We've begun the process of clearing off the deck in preparation for paint. Off came the awning, revealing a future sewing project where the sail cover chafed through from the peak lace lines underneath. Iwalani had gotten to the point where she looked almost like a Pago Pago boat- at least we didn't have the vines growing out of the woodwork, or the refrigerator lashed to the cabin top. It was close though. This is the first time since launching in 2000 that we've pulled out the paint supplies. The True value polyurethane paint on the deck and cabin top, held up very well, for the low price. We used True value oil based house paint on the hull and that too, held up pretty well. Everyone that emails us complains about the maintenance involved in owning a wooden boat. To be quite honest Iwalani requires less work than my own fiberglass boat. Maybe things would be different if Iwalani was forty-two years old. My only hesitation about all this painting and scraping is that right now, Iwalani looks perfect for going around the world. People don't even seem to notice that we are here, hiding behind the rust streaks and bottom growth. That is exactly the image I wanted to project. A well worn, mascara dripping, tired old woman- especially when we start heading up into the Torres straight where the reputation for pirates is almost as bad as the western Caribbean. We don't want people to know its high tech satellite communicating stuff below decks. Although anyone sharp at identifying antennas might get a clue- although I have the Inmarsat egg-shaped antenna hidden under a tattered leg from a pair of blue jeans.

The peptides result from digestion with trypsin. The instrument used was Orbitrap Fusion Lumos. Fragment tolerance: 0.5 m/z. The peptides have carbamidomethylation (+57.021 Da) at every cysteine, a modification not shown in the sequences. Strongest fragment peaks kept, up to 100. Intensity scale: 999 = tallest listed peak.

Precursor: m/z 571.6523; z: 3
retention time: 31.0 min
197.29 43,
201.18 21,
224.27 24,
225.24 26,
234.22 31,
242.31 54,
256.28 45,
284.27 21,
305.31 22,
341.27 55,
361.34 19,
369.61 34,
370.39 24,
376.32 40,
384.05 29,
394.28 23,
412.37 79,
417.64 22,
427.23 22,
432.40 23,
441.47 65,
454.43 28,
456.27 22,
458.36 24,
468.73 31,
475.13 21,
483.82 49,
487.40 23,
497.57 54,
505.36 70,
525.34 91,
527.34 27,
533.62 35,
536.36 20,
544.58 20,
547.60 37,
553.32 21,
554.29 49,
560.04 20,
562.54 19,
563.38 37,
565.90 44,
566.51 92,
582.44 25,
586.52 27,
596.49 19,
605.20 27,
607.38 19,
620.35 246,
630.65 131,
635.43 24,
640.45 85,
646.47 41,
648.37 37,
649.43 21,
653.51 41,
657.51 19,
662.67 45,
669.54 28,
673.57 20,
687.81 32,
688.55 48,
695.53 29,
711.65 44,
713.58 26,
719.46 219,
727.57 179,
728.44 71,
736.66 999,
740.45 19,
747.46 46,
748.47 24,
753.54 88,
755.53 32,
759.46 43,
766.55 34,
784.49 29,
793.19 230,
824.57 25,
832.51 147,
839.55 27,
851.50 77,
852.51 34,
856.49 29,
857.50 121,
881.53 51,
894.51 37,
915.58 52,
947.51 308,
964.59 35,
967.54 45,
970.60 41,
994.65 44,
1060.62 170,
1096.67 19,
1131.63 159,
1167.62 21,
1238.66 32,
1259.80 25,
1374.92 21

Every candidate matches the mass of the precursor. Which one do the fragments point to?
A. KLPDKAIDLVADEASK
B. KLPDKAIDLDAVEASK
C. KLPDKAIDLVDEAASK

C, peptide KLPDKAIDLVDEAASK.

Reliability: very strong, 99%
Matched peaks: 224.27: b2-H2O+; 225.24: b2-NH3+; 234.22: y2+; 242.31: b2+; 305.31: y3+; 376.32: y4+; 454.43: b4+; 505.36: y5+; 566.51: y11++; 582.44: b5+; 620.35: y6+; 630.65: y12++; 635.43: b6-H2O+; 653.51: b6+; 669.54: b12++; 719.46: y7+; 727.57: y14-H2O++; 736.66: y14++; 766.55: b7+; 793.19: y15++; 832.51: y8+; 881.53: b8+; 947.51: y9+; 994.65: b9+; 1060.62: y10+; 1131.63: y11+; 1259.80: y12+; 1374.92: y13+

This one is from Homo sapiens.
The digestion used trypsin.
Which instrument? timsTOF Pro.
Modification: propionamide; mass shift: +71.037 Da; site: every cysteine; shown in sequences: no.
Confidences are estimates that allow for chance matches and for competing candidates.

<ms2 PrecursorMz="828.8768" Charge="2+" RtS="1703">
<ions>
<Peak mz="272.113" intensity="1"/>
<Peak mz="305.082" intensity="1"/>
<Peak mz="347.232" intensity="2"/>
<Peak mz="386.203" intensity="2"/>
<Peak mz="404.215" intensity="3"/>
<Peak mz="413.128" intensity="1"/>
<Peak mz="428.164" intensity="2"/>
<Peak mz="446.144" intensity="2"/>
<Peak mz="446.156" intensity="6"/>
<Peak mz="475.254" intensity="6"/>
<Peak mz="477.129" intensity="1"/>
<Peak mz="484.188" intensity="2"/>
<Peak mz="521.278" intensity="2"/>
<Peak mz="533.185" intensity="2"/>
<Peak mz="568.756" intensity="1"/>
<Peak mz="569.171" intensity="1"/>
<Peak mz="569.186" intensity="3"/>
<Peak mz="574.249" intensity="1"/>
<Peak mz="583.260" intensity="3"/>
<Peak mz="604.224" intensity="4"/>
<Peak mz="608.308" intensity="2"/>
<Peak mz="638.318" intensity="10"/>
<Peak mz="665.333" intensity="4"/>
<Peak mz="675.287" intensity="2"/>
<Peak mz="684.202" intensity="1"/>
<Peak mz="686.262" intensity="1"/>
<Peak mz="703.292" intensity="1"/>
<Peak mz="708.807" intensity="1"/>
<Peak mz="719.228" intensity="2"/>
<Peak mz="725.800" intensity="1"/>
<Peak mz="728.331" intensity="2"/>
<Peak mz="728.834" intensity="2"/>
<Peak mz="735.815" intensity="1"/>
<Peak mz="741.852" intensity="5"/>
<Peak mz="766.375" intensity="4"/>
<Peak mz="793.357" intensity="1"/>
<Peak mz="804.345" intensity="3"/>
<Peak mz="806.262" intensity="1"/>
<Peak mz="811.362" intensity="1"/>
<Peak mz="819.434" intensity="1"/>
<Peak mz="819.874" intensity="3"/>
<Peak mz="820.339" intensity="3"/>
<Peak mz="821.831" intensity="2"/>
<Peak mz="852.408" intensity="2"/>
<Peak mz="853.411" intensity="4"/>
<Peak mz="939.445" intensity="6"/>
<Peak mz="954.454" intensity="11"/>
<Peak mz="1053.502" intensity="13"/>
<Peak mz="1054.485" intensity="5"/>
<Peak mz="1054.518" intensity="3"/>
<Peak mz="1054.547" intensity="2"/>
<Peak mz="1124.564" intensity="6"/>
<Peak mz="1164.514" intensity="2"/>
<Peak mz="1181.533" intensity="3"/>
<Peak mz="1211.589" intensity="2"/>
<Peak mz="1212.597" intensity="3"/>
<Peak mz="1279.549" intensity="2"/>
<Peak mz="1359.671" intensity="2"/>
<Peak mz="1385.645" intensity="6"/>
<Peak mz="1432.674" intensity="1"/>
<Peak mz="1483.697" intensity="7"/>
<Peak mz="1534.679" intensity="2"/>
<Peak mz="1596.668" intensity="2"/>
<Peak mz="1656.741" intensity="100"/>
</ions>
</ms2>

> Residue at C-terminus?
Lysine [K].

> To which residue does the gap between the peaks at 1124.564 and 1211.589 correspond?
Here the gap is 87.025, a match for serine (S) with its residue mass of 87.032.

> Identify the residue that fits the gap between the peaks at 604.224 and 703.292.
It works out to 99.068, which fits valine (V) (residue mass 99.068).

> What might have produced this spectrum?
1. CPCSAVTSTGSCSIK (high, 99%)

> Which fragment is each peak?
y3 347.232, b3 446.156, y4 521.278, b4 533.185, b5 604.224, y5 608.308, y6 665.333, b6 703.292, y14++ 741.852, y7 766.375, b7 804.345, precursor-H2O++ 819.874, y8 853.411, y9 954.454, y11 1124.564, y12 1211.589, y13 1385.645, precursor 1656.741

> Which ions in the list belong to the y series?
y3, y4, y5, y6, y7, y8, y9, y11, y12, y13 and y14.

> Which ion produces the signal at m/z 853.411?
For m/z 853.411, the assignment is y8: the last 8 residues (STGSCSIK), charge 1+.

In preparation for crossing the Indian Ocean we have been researching our options for weather information. Dialing up and connecting to the internet is possible now for a small boat such as ourselves, through a satellite phone and the now raised-from-the-dead Iridium company. But by the time we buy all the stuff that is needed to get it functional- we will have spent about $2500 US. Each satellite weather image will cost about $8 or $10 dollars to download. We can't justify that expense for one more year of cruising. I also hate telephones. I wouldn't use it for anything other than connecting to the Internet and downloading satellite photos.
So, with Phil's persistence he found that by using a receiver that can work in the 137 megahz frequency, such as that found on a police scanner, and an antenna configured in a strange helical shape, made from copper tubing and PVC pipe, one can capture the continuous broadcasts of the US and Russian weather satellites as they pass overhead. The entire rig cost us about a hundred US dollars. The polar orbiting satellites are what we are after while at sea. These planetary space flies, are buzzing around the Earth's poles at 20-some thousand kilometers an hour- as a result, they are nearly sun synchronous, appearing at the same spot (local time) each day. These satellites are always "on" beaming down to the earth the picture they see 850 or so kilometers above. The only problem is that they are not always directly over head. They may be slightly to the west, or to the east, so the picture we receive, may not necessarily be relevant. With software we downloaded for free off the Internet, http://www.david-taylor.pwp.blueyonder.co.uk we can overlay a grid and get a rough idea where exactly the picture is being taken on the earth, and more importantly where it is in relation to where we are. With satellite imagery to the west we can see systems as they approach and know (hopefully) what weather to expect. We would not like to repeat the weather frustration we had when we first approached the Australian coast.